Flashing yellow lights are called RRFBs (Rapid Rectangular Flashing Beacons) and require cars to yield when a button is pushed by a pedestrian wishing to cross. At this time, VDOT is not approving RRFBs due to a patent lawsuit underway.
A red stop signal above the road is called a HAWK (High-Intensity Activated Crosswalk Beacon). It requires cars to stop at a red light when button is pushed by a pedestrian who wishes to cross. The HAWK is more expensive than an RRFB, possibly over $200K, making it unlikely if FCDOT pays for the improvements without the federal grant. This would be similar to the one on Maple Avenue by Dunkin Donuts. FCDOT recently installed one on Backlick Rd near Lynbrook ES. The pedestrian refuge island is also visible in this video.
Even if a HAWK were installed, the crossing guard would still be required at our crosswalk during arrival and dismissal. A crossing guard is considered a higher level of safety than the red HAWK light.
7. What is the speed limit on Beulah Road at Wolftrap Elementary School?
It is not marked clearly. The Town of Vienna speed limit is 25 mph, but the town line is just before Wolftrap Elementary if driving north. The speed limit signage after the elementary school is 35 mph. The 25mph signs in front of the school apply only when flashing. Those signs flash around the time of morning arrival and afternoon dismissal.
8. Who pays for improvements to the crosswalk and Beulah Road?
FCDOT may have two options for the Wolftrap ES/Talisman Dr. crosswalk in October 2017.
Option 1: FCDOT is applying for a federal grant for crosswalk improvements. Federal money would cover 80% of the cost, and FCDOT would cover 20%. The Beulah Road Safety Committee is helping FCDOT to complete the application for funds by November 1, 2017. We would find out if funds were won in June 2018.
Option 2: FCDOT is updating its Transportation Priorities Plan (TPP) for 2017-2023. If federal funds are not granted, the Wolftrap Elementary Crosswalk is project #627 in the unfunded projects. The FCDOT survey responses help them prioritize which projects receive funding. The numbering system does not indicate that our crosswalk is #627 in line behind over 600 other unfunded projects.
9. Could we raise money to help make faster progress on our crosswalk’s safety?
No, community funds will not make the project get approved or completed faster. There are several processes that must be completed (grant submissions, community surveys, project prioritization, traffic studies, etc.) before any additional action can take place. Upon completion of these processes, full or partial funding of the project may be designated from various entities. We will not know if any community funds will be useful until then.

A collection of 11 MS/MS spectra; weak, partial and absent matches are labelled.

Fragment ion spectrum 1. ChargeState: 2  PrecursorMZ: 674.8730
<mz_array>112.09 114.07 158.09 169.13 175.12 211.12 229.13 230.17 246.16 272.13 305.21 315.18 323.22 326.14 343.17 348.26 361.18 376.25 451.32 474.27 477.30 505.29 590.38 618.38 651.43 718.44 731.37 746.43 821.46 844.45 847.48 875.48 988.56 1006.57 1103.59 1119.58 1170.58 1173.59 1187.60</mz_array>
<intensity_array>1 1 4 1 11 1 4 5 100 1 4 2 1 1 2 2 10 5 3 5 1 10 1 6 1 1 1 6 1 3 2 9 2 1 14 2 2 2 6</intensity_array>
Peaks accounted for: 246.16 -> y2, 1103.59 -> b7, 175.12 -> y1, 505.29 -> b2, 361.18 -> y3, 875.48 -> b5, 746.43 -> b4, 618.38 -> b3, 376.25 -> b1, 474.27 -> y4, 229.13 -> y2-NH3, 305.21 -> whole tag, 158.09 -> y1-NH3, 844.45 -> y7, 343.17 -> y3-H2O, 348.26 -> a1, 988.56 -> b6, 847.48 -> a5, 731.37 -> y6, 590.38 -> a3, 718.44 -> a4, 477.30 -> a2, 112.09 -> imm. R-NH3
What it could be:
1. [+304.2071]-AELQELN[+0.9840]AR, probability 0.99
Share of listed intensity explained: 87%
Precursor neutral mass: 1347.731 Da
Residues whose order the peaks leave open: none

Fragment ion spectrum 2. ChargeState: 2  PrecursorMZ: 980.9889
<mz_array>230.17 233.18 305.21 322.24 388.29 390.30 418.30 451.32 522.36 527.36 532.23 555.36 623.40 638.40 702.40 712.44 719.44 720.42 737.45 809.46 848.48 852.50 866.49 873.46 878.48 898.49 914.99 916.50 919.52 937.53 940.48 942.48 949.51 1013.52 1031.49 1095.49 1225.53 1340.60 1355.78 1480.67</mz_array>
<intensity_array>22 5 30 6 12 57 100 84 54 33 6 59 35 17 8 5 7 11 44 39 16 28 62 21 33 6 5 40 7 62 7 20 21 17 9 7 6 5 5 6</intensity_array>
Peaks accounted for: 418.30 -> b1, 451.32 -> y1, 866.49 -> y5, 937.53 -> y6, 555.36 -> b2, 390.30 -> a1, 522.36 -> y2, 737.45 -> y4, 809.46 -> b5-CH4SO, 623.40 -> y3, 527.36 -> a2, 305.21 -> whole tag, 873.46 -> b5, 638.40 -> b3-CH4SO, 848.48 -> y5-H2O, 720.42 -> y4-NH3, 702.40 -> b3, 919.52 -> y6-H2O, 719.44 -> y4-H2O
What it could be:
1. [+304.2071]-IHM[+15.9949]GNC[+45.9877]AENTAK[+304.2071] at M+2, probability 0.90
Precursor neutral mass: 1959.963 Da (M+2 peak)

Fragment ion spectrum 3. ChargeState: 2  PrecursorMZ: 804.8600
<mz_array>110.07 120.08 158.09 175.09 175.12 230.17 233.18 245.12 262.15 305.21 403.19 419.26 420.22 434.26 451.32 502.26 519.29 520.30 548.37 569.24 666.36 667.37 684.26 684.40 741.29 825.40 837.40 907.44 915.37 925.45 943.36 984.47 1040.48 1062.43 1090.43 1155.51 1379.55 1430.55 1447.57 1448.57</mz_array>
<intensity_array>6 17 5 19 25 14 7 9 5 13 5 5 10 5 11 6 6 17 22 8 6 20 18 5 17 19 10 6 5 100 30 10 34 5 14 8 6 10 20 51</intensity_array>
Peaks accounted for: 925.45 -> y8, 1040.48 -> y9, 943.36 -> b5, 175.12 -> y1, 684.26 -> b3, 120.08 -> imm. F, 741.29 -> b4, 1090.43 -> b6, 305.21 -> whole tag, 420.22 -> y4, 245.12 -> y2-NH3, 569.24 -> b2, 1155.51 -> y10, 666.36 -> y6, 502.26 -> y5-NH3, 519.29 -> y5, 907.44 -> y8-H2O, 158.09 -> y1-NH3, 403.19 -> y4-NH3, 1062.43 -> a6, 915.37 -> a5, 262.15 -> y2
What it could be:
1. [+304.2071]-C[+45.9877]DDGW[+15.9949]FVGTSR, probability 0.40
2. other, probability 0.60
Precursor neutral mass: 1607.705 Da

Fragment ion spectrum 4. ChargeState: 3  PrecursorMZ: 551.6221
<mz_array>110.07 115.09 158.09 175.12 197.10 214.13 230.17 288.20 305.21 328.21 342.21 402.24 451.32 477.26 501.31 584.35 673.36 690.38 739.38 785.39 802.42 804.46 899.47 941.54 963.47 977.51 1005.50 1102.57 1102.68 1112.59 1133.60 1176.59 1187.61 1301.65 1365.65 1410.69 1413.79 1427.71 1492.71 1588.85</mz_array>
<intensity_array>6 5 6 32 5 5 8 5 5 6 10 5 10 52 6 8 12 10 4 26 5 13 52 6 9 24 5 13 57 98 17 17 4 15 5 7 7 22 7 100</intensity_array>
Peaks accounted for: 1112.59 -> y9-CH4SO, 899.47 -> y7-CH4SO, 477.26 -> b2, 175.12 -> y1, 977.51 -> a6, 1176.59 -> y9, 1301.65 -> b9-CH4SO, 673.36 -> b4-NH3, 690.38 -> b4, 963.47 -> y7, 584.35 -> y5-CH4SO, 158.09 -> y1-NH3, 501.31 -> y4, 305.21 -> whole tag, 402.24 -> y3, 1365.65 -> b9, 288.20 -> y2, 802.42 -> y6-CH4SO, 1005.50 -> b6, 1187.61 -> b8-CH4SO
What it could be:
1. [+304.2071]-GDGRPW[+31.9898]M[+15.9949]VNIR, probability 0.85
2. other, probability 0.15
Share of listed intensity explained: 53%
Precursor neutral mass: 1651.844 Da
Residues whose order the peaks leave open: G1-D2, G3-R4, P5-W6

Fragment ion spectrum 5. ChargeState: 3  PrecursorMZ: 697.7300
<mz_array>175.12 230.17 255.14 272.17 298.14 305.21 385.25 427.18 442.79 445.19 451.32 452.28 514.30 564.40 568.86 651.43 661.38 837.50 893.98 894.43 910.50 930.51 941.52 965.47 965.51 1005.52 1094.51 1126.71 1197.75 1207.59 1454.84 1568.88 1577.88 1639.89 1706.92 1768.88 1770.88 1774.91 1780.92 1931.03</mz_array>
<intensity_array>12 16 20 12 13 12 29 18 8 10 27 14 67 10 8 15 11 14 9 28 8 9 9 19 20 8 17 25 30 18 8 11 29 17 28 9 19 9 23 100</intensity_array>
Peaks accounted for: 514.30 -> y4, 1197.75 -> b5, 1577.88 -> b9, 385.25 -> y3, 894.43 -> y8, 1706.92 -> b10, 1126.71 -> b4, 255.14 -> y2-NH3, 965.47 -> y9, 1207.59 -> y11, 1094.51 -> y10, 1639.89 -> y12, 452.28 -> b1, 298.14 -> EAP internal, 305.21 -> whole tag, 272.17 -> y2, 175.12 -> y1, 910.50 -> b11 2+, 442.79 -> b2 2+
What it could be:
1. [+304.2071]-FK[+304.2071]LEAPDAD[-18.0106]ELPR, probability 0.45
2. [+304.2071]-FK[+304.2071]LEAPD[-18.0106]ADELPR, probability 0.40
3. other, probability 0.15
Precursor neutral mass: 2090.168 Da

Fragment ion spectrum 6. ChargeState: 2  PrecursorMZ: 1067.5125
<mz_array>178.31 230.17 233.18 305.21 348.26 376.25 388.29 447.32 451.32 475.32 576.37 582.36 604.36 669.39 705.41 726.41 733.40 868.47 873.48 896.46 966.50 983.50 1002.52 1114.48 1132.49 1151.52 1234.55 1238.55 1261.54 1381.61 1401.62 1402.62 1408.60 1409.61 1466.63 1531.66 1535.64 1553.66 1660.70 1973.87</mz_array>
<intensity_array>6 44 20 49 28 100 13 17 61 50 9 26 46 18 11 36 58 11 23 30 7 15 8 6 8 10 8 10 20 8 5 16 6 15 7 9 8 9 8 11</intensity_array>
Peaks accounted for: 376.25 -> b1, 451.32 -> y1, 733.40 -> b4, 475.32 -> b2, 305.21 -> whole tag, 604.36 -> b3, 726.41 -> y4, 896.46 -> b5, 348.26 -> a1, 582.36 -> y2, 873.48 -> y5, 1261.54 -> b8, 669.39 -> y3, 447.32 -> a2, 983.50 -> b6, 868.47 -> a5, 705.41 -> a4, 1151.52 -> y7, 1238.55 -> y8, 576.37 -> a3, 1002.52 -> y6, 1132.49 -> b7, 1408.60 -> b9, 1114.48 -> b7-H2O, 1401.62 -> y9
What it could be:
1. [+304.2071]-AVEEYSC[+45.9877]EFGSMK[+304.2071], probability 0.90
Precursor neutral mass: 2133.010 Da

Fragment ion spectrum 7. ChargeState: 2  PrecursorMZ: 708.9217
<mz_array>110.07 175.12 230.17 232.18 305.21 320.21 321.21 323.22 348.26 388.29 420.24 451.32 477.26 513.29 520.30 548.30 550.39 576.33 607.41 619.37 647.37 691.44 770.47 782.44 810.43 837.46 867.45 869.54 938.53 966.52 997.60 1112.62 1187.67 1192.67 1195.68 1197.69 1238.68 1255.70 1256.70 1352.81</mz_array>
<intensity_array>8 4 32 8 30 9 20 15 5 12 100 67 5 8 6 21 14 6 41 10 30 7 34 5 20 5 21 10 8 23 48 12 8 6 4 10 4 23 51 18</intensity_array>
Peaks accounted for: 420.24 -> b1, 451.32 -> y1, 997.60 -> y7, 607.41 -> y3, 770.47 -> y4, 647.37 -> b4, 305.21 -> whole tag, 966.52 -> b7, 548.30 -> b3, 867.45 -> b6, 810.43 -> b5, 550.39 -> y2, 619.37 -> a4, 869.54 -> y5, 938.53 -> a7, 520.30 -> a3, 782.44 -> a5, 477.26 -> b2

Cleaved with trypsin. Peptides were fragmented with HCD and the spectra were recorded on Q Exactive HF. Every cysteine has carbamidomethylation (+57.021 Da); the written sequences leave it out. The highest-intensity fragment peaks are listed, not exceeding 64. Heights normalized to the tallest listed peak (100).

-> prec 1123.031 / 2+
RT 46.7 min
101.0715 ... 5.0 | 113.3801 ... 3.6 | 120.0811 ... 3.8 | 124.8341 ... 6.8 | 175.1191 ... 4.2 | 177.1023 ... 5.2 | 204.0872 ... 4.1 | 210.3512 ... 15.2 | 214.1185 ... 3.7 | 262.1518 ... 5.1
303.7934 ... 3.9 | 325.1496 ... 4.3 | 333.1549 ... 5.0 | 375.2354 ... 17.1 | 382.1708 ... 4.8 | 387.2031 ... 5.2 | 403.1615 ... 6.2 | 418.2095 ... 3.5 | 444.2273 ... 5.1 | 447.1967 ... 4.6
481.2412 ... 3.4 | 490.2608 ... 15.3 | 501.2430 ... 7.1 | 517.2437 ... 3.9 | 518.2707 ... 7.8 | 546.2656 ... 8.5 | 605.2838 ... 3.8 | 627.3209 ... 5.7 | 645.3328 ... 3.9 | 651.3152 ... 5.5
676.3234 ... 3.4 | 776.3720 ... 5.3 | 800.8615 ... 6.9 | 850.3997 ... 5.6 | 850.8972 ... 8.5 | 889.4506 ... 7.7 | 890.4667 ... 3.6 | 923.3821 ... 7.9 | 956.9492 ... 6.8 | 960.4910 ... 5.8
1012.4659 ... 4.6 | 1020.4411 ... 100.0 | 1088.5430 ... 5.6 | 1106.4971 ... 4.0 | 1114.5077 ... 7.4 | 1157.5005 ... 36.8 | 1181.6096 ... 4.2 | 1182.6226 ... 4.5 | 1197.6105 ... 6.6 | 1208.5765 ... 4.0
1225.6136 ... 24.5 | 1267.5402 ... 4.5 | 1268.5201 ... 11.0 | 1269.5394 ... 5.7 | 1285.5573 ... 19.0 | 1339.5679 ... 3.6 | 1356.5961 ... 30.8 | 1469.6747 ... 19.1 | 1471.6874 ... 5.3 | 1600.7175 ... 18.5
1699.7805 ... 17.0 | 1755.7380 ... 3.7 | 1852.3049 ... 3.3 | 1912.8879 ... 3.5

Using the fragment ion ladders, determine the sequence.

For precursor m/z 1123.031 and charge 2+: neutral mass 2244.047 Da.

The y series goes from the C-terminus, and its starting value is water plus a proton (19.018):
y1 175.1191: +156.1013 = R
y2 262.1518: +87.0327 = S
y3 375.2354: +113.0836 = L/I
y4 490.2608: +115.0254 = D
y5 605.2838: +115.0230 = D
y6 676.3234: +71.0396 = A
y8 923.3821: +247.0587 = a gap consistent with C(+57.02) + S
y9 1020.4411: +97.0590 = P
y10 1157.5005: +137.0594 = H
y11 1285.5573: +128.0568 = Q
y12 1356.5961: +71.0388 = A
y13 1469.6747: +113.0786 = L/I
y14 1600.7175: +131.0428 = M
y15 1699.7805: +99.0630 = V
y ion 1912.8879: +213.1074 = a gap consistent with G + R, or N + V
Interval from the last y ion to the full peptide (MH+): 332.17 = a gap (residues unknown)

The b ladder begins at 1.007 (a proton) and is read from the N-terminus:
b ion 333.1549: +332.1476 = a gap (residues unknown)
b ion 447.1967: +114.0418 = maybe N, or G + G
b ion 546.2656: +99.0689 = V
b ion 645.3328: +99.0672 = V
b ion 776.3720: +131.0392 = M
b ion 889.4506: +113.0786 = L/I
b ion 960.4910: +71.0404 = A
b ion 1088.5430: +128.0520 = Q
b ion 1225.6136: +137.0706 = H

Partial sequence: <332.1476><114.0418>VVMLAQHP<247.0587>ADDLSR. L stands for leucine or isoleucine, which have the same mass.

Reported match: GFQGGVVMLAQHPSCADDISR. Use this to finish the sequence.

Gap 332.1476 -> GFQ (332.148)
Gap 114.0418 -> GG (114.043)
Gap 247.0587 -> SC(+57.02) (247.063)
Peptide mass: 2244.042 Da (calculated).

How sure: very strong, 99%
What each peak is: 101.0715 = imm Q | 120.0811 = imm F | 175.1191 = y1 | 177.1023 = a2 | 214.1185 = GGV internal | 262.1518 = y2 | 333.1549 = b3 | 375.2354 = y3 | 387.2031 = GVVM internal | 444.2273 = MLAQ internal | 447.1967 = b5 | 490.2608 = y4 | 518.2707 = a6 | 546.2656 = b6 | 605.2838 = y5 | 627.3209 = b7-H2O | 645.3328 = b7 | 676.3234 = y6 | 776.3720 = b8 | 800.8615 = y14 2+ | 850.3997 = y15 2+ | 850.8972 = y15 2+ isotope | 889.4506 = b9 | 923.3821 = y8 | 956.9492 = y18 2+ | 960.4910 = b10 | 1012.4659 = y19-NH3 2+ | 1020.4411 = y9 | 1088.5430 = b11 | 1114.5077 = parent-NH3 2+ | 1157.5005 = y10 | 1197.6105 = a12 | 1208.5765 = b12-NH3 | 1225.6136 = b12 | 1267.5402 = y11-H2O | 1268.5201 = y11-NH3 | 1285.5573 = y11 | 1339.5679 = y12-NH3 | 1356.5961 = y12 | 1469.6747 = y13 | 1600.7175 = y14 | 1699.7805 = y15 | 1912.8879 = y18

10. Could we get flashing yellow lights (RRFBs) like the Town of Vienna installed on Beulah Road near MacArthur Avenue and Ayr Hill Road?
The Town of Vienna maintains its own roads, unlike Fairfax County which must have VDOT approval. VDOT is not approving the flashing yellow lights (RRFB) at this time due to a lawsuit concerning patent issues. Therefore, RRFBs are not an option at this time.
11. Why are there 2 surveys concerning the improvement of the Wolftrap ES crosswalk?
The two funding sources listed in the above questions are each gathering public feedback independently. For the federal grant application, the proximity to the elementary school is a huge driving factor on why FCDOT selected this project. As an unfunded FCDOT project, the community concern is taken into account for prioritizing projects. Links to both surveys and information about the surveys are below.
12. What other nearby dangerous pedestrian areas could be addressed as we fill out the FCDOT survey for prioritizing funding?
For the FCDOT survey in Question #7, please consider listing the following safety improvements on or near Beulah Road, which would increase safety walking/biking to school for students and for walking in the community.
- A Road Diet for Beulah Road from Wolftrap Elementary School up to the Fairfax Connector bus stop near Abbotsford Drive, including crosswalks at Talisman Drive (#627) and Abbotsford Drive.
- Improve sidewalk near State Street and add sidewalk next to Antioch Church.
- Extension of sidewalk on Clarks Crossing Road near Hawthorne Ridge Court. This video shows the current dangerous missing link.
- Unfunded project #548, Old Courthouse Road from Beulah Road to Creek Crossing Road, for a continuous safe walkway with road improvements.
13. How long will it take for improvements to be done?
If the federal grant is won, we would find out by June 2018. We believe improvements would be completed in the 2019-2020 fiscal year, but it is not clear.
14. How can I help?
Please take both of the online surveys to show public support for making the crosswalk safer!
Links to the surveys are also here:
Survey 1: Safe Routes to School Survey for parents of Wolftrap students, due by October 27, 2017.
Survey 2: Fairfax County Dept. of Transportation survey for unfunded projects.
Share the FCDOT survey with your neighbors!
Attend one of the public meetings with FCDOT as they seek public input at one of their October 2017 meetings at 7pm on Oct. 11th, 12th, 23rd or 30th. Once you are there, speak in support of the Wolftrap Elementary Crosswalk (Project #627). Click for details on meeting locations.
Still have questions? Contact the Beulah Road Safety Committee at Alison.email@example.com.
The more we are informed, the more we can advocate together!